The company announced a 15-year restructuring plan last fall under which it will cut 2,000 jobs, reshuffle top management and reduce its capitalization. But most industry analysts regard the plan as ridiculous. Unlike Kumagai, a lot of companies have already reached the end of their rope. Some 6,000 construction firms went bankrupt last year, according to Teikoku Databank, a financial information service. And even the majors are suffering. In the fiscal year through this past March, both Obayashi Corp., of Osaka, and Tokyo-based Shimizu Corp. reported losses, of $51.6 million and $537 million respectively. The other two of Japan’s big four, Kajima Corp. and Taisei Corp., both of Tokyo, eked out small net profits.

Kajima is apparently the healthiest of the bunch, reporting net profit of $77 million on total revenue of $15 billion. Yet even this giant is restructuring. In a plan to boost profits and reduce debt announced in April, Kajima will cut some 1,200 jobs, or about 10% of its work force. This is on top of already shedding 1,800 jobs in the past three years. (Officials at Kajima and at the Japan Federation of Construction Contractors, which represents the industry’s 52 largest companies, declined requests for interviews for this article.)

Things are expected to get tougher before getting better. RICE’s Suzuki says private sector nonresidential work has probably hit bottom. But even economic recovery is not likely to provide a big lift. In major cities office vacancy rates are currently high and a significant amount of new office space is already under construction. And Suzuki notes that the nature of industrial work has changed. In the era of heavy manufacturing, construction costs accounted for a healthy percentage of investment in new facilities. For today’s high-tech manufacturing, construction costs are a fraction of the total, with most of the money going into equipment. And with Japan’s rapidly aging population and low rate of new household creation, Suzuki says, "Housing won't be a growth sector."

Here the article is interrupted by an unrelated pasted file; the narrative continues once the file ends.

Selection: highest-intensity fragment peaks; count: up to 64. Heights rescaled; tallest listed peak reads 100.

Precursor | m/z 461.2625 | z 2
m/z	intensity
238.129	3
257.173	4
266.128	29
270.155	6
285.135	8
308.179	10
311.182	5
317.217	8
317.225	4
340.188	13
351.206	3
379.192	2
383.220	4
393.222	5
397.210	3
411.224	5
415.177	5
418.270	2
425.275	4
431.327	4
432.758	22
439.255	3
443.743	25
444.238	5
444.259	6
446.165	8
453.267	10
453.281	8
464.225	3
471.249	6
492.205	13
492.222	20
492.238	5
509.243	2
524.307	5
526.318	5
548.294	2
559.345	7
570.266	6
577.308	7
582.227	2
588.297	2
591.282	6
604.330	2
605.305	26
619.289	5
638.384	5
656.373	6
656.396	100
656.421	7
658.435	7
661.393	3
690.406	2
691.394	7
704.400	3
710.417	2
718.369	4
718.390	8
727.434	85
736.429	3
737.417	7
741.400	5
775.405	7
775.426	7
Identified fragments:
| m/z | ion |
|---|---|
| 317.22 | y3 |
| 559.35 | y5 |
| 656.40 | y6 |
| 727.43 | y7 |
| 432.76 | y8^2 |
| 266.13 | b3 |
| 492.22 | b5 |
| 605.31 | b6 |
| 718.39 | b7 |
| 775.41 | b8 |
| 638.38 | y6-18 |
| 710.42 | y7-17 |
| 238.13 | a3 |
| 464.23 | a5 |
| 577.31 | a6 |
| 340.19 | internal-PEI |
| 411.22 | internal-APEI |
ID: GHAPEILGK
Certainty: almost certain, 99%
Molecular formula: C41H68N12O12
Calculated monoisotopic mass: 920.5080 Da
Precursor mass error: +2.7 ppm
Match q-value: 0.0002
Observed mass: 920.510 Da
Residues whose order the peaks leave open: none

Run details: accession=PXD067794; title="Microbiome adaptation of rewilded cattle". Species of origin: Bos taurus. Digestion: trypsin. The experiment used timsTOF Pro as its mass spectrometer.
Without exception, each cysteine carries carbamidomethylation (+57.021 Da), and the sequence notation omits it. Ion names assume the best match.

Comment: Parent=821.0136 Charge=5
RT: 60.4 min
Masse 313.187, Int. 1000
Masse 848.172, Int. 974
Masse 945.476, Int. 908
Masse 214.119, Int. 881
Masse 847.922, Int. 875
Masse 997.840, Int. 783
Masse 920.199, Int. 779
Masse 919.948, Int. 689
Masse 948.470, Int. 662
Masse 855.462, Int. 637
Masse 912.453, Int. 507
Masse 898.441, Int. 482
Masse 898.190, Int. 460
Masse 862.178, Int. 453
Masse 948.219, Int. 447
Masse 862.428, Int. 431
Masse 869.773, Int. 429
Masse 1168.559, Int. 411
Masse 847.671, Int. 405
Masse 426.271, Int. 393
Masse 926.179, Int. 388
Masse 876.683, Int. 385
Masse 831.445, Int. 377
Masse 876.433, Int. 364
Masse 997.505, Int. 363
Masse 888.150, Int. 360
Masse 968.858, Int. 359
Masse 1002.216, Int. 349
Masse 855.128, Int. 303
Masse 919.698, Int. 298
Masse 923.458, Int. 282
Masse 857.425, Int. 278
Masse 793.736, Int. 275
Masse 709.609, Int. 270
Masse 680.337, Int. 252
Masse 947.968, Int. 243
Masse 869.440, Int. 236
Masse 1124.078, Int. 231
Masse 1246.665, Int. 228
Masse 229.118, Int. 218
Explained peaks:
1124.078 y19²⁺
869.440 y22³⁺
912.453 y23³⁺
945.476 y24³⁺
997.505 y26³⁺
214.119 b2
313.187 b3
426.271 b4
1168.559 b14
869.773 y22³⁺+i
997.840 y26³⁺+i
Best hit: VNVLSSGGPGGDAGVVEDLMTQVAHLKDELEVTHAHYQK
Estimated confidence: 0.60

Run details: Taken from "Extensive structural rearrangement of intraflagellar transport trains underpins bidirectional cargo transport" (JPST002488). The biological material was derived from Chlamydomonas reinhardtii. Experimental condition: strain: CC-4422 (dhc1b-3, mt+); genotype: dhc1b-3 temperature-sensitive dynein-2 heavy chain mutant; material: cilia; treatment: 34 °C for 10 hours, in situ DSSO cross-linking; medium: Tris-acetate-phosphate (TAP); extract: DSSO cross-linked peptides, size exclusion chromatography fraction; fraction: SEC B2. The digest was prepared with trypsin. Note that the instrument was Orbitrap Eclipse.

But the biggest upheaval is likely to be in public works spending. Indeed, it was one of the key issues in the recent election of reformer Junichiro Koizumi as head of the Liberal Democratic Party. Excepting a 9-month period in 1993 and ’94, the LDP has ruled Japan since shortly after World War II, and the head of the party is automatically prime minister. In the recent contest to choose a new prime minister, the party’s old guard was represented by Shizuka Kamei, who promised to put together another spending package to stimulate the economy. Koizumi was vague about details, but promised "fiscal restraint."

Koizumi signalled his intention to depart from the LDP’s previous spendthrift ways in his inaugural speech to the Diet, Japan’s parliament. Koizumi told the parliament that the government’s previous attempts to spend its way out of stagnation "has only left Japan with a tremendous fiscal deficit." He pledged to "improve this situation," but so far has provided few details. The 21st Century Policy Forum, a citizens’ policy study group, says balancing national and local expenditures and tax income would require reducing public works spending by 5% per year in each of the next 8 years while increasing the consumption tax to 13% from its current 5%.